“Potentially your employer’s occupational therapist can look at your record and get information they really shouldn’t be getting access to, its confidential data,” says former AMA president Dr Mukesh Haikerwal who was a government consultant on the My Health Record.

The bungle came about because the record was originally set up as an opt in system and when people set up their record they were given the option to set a PIN number to protect the information and determine who got to see it.

Nearly four million people set up a My Health Record under the opt in system but doctors weren’t using it because four years after it was established 83 per cent of Australians still did not have one.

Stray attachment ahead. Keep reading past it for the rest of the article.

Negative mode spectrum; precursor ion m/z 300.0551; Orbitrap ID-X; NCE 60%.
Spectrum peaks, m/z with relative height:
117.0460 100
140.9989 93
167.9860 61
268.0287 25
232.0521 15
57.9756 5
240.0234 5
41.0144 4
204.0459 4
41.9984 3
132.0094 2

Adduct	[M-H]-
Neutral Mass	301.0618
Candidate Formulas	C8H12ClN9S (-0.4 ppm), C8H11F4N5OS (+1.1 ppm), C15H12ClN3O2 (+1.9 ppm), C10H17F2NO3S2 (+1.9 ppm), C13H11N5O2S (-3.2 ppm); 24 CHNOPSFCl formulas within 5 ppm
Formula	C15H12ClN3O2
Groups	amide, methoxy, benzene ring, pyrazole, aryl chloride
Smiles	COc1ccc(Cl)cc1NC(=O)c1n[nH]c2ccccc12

Last year the Turnbull Government trialled turning the failed record into an opt out system.

One million people in the Nepean Blue Mountains area of NSW and Northern Queensland were given a record unless they opted out.

News Corp has now learned only 147 of these one million Australians automatically given a record under the trial set up a PIN number to protect their health information.

“147 My Health Records created in the trials have access controls set to restrict which healthcare providers can see the record, or have controls restricting access to certain documents in the record,” the Department said.